• Not only with the truth but with geography too. In one of his anti-semitic rants on CIF he described his adventurous travel to the IKEA outlet in Tel-Aviv including some details of the store. The was only a small but significant problem in his fiction – at the time of the publication there was only one IKEA shop in Israel – in Netanya. (Since then they have opened two more, one in Rehovot and one in the vicinity of Haifa). The guy simply didn’t know the difference between two Israeli cities and didn’t make the minimal necessary effort to check some basic facts before publishing his lies.
      He must be an excellent adviser for Clegg without having the slightest idea of the geography of the place supposed to be his area of expertise.
      Or maybe he just felt the average Guardian readers’ requiremenst regarding the facts? Or for Blincoe and his editors the name of the city is indifferent if both are populated with the cursed Jews?
      Knowing Harriett Sherwood’s serious problems with topography Blincoe is a perfect match.

      • “The guy simply didn’t know the difference between two Israeli cities and didn’t make the minimal necessary effort to check some basic facts before publishing his lies.”
        You mean asking question such as “duh, where am I, duh?”

    • Amie, thanks for pointing this article out. I’ve just read it and all the BTLCs and I get the impression it is clearly difficult for the average Observer/Guardian reader/poster to know how to react. The majority say these are brave young Israelis but a few posters are so hate-filled they can’t even agree with the posters who praise these voices even though they serve the Palestinian cause.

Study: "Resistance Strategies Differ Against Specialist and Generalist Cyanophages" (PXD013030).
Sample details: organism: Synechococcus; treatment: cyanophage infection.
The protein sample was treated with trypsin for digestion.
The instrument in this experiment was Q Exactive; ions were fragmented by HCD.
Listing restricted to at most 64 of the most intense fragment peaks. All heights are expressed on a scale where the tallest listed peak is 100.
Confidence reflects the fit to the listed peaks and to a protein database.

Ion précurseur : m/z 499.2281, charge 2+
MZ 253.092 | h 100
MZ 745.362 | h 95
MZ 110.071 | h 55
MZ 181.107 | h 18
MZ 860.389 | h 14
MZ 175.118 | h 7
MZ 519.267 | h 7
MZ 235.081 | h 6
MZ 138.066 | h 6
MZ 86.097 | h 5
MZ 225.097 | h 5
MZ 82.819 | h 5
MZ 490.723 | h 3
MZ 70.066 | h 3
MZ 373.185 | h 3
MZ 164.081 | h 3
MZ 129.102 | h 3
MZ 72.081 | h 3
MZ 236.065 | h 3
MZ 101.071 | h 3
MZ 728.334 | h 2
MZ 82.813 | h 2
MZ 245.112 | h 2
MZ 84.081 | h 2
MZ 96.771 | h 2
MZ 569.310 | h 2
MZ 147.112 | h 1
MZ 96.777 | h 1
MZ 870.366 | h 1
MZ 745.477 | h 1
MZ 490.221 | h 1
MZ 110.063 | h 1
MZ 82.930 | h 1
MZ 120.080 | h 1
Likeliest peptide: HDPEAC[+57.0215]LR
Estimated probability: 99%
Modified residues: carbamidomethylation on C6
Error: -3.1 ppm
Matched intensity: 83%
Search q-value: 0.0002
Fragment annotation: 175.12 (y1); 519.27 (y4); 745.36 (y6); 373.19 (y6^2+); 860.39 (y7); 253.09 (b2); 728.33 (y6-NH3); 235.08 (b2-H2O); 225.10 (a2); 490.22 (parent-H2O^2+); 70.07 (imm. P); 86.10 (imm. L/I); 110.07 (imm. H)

According to a few posters ‘the Guardian’ has begun taking orders from Washington and Zionists are running the Guardian offices (which would be funny if it wasn’t so unfunny), Some of these posters don’t even realize the article appears in today’s Observer, which is not actually the Guardian. One poster suggests that Zionism has always been violent and that is why there were reactions against it in Nazi Germany.

      • I know- how straitjacketed their prejudices are that they even crowbar the Guardian into the narrative of being the lackies of the powerful Jewish lobby!

  5. Was the West Bank a country when Israel “invaded”? Of course not. And you won’t that out when reading hate-filled articles by biased commentators like Nicholas Blincoe.

  6. “Nicholas Blincoe is an author, critic, screenwriter and former advisor to Nick Clegg”

    I’m not sure what such a person would be advising a politician about, but if it’s policy, then that’s one really messed up polity!

  7. Of Britain’s mainstream parties, the Liberals are the most hostile to Israel’s existence and the Jewish right to self-determination. The charming and delightful Baroness Tonge, a Jew-hating obsessive, deploys fantastic conspiracy theories and traditional anti-Semitic tropes that appeal to a white, parochial, middle-class demographic, that arrogantly and delusionally believes itself to be immune from the anti-Semitic bigotry that has infected the party and wider British and European society.

  8. On June 5, 1967, Israel only entered the West Bank after repeated Jordanian artillery fire and ground movements across the previous armistice lines. Jordanian attacks began at 10:00 a.m.; an Israeli warning to Jordan was passed through the UN at 11:00 a.m.; Jordanian attacks nonetheless persisted, so that Israeli military action only began at 12:45 p.m.